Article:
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Tag: Zine Magubane

The scholars, scholarship and scholarly histories denied

W.E.B. Du Bois

This is the fourth blog post in my Race Critical and Decolonial Sociology series for my course at The New School Department of Sociology in Spring 2017. This week we are beginning to discuss books, mainly new works, in race critical studies. The rest of the syllabus is here (leave a comment if you want access to the Google folder with all the readings). This week we are beginning with  discussion of Aldon Morris’s The Scholar Denied: W.E.B. Du Bois and the Birth of Modern Sociology. My review of the book can be read here. And you can listen to Aldon Morris discussing the book here. In this post, I attempt to link Morris’s discussion of Du Bois’s intellectual legacy for global sociology to a discussion of both the race blindness of sociology and, Zine Magubane puts it, its paradoxical foundations in wholly racial social contexts. I ask what Du Bois’s invocation to treat race as central, and not marginal, to sociology (and the social sciences in general) signals in terms of the challenges facing sociology today in the face of the pressing need for a truly global sociology attentive to the formational role played by race and coloniality. In this I am guided by the vital work of Gurminder Bhambra and would like to thank RCDS student William Borstall for suggesting the work of Zine Magubane on ‘America’s Racial Ontology’ which I did not previously know.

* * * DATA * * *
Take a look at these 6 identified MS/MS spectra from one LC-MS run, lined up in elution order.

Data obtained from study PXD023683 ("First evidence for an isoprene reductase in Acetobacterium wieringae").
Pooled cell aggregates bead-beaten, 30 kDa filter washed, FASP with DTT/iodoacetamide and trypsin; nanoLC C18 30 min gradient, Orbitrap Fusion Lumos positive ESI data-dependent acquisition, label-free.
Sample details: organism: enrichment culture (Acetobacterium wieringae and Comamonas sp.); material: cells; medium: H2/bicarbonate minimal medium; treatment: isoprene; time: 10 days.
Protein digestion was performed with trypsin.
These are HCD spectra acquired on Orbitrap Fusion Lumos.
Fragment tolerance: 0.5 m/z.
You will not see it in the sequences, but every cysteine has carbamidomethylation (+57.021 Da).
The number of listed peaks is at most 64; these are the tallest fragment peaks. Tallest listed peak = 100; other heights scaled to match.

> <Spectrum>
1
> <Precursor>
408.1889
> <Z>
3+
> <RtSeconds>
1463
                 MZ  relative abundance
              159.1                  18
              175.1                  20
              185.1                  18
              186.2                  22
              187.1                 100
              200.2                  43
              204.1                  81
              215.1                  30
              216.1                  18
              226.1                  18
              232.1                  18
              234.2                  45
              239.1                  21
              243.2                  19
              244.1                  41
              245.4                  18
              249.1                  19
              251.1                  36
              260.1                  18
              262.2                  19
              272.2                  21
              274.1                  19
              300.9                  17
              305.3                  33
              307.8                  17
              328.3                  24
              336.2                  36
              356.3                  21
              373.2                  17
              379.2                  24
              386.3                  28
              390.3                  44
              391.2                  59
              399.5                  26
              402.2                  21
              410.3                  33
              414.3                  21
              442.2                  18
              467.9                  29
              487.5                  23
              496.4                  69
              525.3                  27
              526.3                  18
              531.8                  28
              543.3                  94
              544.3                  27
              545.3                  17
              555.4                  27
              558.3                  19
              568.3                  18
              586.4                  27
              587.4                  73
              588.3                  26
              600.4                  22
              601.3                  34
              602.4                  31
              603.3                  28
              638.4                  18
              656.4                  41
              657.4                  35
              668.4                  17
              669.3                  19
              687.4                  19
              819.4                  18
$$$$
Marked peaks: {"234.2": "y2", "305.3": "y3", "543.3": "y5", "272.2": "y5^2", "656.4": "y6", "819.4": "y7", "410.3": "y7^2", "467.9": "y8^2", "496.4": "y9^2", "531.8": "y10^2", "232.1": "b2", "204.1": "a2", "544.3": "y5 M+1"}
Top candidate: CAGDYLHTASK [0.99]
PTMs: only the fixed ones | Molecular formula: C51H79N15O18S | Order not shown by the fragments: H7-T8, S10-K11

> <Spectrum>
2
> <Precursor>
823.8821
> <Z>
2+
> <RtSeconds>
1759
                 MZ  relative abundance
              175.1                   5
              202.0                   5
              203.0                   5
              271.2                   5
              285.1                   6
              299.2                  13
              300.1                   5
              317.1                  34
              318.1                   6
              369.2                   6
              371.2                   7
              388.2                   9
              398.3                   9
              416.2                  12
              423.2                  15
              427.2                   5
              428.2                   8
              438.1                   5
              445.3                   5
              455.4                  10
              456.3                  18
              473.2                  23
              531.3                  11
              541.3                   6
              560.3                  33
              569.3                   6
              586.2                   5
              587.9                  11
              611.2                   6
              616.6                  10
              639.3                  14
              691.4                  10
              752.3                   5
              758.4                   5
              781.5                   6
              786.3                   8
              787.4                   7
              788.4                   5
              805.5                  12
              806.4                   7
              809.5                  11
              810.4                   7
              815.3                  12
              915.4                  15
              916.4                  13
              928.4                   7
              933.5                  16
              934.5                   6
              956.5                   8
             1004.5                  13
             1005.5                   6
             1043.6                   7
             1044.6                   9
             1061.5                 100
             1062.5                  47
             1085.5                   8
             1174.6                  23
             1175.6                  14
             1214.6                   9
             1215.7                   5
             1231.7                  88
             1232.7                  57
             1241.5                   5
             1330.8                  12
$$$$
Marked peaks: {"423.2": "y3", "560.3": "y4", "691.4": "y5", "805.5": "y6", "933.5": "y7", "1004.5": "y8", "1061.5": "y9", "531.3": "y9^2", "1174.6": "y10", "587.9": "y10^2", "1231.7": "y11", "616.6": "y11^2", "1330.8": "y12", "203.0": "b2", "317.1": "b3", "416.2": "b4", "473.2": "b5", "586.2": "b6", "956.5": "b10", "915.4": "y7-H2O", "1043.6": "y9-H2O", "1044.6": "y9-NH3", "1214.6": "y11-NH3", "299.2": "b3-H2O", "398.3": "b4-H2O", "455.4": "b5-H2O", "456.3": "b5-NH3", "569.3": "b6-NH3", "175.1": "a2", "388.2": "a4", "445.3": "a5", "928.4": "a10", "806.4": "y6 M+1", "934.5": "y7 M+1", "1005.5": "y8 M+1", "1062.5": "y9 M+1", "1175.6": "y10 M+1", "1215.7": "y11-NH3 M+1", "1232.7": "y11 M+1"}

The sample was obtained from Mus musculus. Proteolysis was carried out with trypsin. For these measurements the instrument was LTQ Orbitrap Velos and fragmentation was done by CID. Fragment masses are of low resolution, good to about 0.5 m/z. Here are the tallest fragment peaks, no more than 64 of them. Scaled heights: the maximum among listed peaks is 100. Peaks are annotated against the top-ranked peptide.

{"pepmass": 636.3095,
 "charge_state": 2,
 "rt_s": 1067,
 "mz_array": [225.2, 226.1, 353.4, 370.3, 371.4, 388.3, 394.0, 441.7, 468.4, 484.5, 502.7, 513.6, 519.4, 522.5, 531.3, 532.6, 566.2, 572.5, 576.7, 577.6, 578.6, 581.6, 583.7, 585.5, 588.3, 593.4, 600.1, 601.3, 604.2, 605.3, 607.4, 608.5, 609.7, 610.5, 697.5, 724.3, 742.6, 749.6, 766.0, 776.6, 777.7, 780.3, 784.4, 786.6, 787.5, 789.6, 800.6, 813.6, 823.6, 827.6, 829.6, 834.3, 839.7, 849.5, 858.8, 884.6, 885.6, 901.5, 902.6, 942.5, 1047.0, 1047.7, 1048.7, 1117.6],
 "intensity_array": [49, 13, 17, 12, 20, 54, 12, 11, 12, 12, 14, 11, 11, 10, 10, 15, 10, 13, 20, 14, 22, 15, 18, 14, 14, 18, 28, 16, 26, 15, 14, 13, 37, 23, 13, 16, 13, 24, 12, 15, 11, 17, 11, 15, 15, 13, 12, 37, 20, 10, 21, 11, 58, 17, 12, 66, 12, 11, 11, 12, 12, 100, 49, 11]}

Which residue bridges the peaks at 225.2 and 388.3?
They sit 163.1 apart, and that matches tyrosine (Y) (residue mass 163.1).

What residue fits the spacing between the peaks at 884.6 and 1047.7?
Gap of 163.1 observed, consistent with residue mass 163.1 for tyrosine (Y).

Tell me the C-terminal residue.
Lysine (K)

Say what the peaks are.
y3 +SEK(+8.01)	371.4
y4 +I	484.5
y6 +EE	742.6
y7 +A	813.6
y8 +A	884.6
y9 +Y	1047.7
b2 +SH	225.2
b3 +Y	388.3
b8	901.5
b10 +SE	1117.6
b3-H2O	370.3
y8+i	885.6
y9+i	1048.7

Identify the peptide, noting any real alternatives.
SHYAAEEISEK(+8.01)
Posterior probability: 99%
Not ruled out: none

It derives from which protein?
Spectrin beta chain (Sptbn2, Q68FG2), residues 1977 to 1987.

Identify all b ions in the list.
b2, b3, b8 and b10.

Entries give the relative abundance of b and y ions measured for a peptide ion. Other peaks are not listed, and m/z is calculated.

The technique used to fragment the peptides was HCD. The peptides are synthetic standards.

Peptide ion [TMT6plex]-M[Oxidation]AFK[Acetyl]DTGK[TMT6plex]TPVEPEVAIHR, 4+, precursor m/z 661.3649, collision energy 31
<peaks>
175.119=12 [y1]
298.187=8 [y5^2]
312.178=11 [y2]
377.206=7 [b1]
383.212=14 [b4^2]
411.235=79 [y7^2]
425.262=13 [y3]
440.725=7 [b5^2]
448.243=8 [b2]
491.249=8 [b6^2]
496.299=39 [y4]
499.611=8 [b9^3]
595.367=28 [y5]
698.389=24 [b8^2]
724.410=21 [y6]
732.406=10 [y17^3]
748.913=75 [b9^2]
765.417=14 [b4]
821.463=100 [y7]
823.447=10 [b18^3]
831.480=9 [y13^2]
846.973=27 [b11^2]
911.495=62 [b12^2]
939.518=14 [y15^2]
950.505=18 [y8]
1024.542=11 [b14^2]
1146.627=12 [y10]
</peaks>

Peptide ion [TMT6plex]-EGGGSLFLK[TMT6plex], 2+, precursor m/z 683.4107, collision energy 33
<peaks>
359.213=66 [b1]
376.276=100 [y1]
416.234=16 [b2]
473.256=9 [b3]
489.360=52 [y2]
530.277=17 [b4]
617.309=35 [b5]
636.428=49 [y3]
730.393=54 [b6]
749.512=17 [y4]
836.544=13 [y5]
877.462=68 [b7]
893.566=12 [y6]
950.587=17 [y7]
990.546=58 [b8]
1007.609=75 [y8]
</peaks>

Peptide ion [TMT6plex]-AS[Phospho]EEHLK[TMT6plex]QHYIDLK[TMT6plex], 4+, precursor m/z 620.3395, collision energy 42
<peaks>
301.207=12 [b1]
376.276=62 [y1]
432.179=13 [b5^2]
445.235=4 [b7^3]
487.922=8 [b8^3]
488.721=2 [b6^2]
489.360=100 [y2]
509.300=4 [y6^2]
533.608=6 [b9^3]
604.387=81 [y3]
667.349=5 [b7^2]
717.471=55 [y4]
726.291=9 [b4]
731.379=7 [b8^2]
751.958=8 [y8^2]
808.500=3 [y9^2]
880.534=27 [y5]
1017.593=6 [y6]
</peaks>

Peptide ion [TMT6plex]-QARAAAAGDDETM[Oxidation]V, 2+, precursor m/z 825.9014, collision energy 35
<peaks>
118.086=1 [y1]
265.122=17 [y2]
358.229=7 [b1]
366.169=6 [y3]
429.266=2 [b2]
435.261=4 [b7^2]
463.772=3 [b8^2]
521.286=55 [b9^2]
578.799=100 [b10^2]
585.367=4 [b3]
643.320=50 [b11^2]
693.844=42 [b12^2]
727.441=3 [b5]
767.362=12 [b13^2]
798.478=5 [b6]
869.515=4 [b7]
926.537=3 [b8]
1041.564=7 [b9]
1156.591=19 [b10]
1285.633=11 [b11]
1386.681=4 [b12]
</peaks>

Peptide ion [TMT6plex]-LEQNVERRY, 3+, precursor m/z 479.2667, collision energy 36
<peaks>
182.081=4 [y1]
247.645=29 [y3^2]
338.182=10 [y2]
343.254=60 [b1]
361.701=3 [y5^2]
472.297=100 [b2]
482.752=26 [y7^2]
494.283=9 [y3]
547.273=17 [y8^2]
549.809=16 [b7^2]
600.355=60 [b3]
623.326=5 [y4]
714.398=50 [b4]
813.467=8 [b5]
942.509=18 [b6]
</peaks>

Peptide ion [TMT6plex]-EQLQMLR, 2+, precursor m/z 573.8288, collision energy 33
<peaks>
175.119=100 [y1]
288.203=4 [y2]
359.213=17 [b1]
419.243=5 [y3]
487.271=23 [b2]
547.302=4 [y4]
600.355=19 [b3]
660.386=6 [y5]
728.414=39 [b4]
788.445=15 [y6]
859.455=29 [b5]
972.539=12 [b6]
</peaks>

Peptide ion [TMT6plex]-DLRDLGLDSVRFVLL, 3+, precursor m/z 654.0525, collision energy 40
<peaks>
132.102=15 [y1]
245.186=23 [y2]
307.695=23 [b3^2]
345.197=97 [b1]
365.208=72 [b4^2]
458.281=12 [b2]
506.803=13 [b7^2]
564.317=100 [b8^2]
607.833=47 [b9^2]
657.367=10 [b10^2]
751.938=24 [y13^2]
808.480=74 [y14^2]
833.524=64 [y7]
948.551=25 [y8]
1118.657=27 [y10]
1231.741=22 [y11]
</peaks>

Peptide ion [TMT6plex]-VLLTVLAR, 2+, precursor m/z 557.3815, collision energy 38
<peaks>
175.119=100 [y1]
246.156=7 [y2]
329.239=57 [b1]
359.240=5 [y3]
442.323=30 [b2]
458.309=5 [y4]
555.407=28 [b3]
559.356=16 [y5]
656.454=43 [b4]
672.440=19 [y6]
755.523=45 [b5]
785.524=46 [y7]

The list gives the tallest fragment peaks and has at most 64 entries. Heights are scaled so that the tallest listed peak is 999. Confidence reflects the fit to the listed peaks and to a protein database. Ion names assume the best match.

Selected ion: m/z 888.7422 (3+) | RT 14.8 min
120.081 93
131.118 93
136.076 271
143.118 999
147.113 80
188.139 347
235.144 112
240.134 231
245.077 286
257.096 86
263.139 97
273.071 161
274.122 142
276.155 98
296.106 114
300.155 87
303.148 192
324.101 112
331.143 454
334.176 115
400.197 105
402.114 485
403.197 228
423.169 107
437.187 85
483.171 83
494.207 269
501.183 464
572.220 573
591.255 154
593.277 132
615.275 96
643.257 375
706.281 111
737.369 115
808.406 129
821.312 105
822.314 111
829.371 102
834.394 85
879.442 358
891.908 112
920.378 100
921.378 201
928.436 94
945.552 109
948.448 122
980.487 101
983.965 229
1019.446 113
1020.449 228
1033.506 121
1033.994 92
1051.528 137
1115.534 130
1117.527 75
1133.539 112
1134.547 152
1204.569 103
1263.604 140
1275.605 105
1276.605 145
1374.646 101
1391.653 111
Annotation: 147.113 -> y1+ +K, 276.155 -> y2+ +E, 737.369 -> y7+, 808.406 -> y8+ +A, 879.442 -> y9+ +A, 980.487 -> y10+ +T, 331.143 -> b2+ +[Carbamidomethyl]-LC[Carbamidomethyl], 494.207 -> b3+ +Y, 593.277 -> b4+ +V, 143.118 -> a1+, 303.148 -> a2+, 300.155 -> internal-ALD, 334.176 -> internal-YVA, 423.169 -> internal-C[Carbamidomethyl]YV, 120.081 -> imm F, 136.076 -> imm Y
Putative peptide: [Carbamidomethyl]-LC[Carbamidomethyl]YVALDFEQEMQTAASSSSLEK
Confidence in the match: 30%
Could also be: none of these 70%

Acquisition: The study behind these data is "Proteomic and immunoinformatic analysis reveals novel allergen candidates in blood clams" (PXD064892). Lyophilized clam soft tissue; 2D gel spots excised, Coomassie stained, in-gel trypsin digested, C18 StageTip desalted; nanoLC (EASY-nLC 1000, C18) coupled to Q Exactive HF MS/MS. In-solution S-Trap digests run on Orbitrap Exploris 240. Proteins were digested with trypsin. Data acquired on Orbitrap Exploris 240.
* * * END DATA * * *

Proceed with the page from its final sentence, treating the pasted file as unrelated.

“Racism is more objected to than understood in sociology” (Barnor Hesse 2014: 141).

“For the rest of his very long life, Du Bois was to be politically and theoretically as actively engaged in the global, world-systemic series of ‘gaze from below’ anti-color line, therefore anti-colonial cum antiapartheid struggles, as he was to be in his own ‘local’ U.S. one – a position Fanon would similarly adopt” (Wynter 2015: 51-2).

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Alana Lentin